Told from the alternating perspectives of Heather, the birth mom, and Grace, the adoptive mom, this is really the story of Isaac and how he impacts those around him. While some of the plot points might be familiar, Hewitt elevates this above the norm with her writing and sensitive insight into both women. You will feel for everyone. This created for a very amazing read on a rainy afternoon but I'd recommend it for any time - it's quite the page turner. Thanks to Netgalley for the ARC.
Create sure you grab a box of tissues and hold it close when you sit down to read this one. Two very various women are forever linked by their love for one baby and their lives are forever changed and tangled together. This is a deeply emotional story that will have you tearfully turning the e characters were developed wonderfully and the story line was handled with such finesse I was fully invested from the beginning. It also makes a mother think about how they would feel in related circumstances. This was a heart-wrenching journey that I won’t soon forget.#AMothersGoodbye #KateHewitt
An honest, self-deprecating, hilarious life story with dozens of "inside Hollywood" tales by a truly funny lady. Penny tells all -- the good, the bad, and the ugly -- no filters and no holds barred. She is the mate everyone wishes they had. This is a amazing read for all of us of the Baby Boom Generation by a amazing storyteller.
Never having a amazing memory myself, I am always amazed at people's recollections when I reading autobiographies. Penny Marshall does a unbelievable job recounting her life in this fun autobiography. The fact that I got the audio ver and Marshall reads it all herself I'm sure added to my enjoyment. Expect the language to be bawdy at times. Expect there to be decadence with regards to the lifestyle (flying here and there on a whim because of the exorbitant salaries actors make). Expect touching recollections of family and friends. Overall, this was an enjoyable 'read' and I recommend it to you. Hearing the inside scoop on what goes on in Hollywood behind the camera always seems to catch my attention. If you search yourself in the same boat, you will probably have fun Penny Marshall's autobiography.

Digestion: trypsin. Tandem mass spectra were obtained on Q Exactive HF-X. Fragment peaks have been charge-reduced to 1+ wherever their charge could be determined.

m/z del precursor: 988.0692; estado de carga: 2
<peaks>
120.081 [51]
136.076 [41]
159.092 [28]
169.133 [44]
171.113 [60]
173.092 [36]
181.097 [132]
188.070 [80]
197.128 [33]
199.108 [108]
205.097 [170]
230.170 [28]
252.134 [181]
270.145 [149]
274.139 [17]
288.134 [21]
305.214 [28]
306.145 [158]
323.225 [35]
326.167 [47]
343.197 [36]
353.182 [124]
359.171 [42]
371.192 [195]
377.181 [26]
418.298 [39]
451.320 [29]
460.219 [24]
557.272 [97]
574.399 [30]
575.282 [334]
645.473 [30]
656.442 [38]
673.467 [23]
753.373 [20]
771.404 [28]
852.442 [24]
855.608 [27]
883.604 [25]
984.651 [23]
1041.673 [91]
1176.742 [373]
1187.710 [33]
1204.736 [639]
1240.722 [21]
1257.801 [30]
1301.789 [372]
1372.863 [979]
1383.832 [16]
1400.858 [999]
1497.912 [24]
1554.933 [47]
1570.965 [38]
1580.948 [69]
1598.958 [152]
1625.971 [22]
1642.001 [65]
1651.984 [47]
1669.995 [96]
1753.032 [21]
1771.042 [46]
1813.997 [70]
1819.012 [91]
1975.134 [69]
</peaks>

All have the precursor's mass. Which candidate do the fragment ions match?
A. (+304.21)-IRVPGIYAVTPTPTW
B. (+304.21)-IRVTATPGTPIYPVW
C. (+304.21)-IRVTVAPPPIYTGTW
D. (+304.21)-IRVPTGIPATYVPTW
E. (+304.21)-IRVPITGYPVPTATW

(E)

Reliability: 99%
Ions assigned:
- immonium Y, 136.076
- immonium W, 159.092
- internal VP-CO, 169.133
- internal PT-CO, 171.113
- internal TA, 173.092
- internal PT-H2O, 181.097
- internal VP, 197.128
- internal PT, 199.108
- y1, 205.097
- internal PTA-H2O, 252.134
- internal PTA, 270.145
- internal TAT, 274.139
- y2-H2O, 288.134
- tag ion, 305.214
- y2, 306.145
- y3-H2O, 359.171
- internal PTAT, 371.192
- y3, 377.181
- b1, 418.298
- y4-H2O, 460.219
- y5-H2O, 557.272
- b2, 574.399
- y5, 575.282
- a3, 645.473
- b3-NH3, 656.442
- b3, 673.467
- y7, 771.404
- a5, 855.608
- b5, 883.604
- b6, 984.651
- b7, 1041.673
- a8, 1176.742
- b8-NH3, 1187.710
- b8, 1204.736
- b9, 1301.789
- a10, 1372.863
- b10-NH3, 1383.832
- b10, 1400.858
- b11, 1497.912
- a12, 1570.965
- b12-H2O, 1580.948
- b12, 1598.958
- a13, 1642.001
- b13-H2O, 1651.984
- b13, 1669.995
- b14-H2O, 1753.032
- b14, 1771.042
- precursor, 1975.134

Well I almost didn't buy this Memoir and I'm so glad that I did. If Penny Marshall's mother was nuts than more people should have nutty mothers like her given the method that she turned out to be such an extraordinary person. Don't miss reading this book it is more exciting than her role as Laverne and more exciting than the majority of most people's lives and just an awesome being in terms of how she stays grounded and practical funny and satirical and handles all the situations that come up with complete honesty and she is so refreshing. Writer Tag Matousek says: tell the truth and your life will change, and Penny tells the truth and as a effect our lives do change by her sharing it with us and it's a true gift. I read her mate Carrie Fisher's books and Carrie was funny in a various way. I think Penny brings the East Coast sarcasm and practical Spirit into her book. It is a strong life and a strong book and Penny is a true pioneer for women in terms of what she's achieved in the entertainment and movie industry. What's next?, Penny asks at the end and I would say Penny Marshall for President!! Our lives would be a whole lot better with someone like her leading the method as she did in her directorial efforts. One thing Penny tells us her mom taught her was the pleasure of being able to entertain people and she surely accomplishes this in her humble inspiring funny Memoir and thank you Penny for letting us into your private fabulous life. It's a book and a life I didn't wish to stop reading about LOL. For someone who is well connected with celebrities and her brother being Garry Marshall, she never loses her down to earth practical method of being. Definitely a must-read wonderfully written memoir...absolutely awesome life thank you Penny!!!
This biography was exactly how I like my biographies. It was truthful (well, as far as I can tell!), giving both the positive and negatives of Ms. Marshall's life. She takes everything in stride, and is able to look back at times with a realistic view of what happened. While it does talk of drugs, it doesn't glorify them. The book does not have salacious descriptions of people, nor is a "let me obtain back at so-and-so" type of book. I hate books that are intentionally over the top just to feed people's "Kardashian" appetite! It's a true book about a true person - one who I think would be fascinating to know!
Every once in a while, I pick a bio to read. I prefer historical fiction as I feel I obtain enough of people's true life drama at work, but I'm glad I picked this one to be the exception to the rule. Penny is a no-nonsense doing things her way. ("We'll do it our way, yes our way. Create all our dreams come true." And now you're welcome for getting that stuck in your head.) I do want she would stop smoking though. Best part about the book -- you'll search out what the beginning of the L&S lyrics stand for!!!!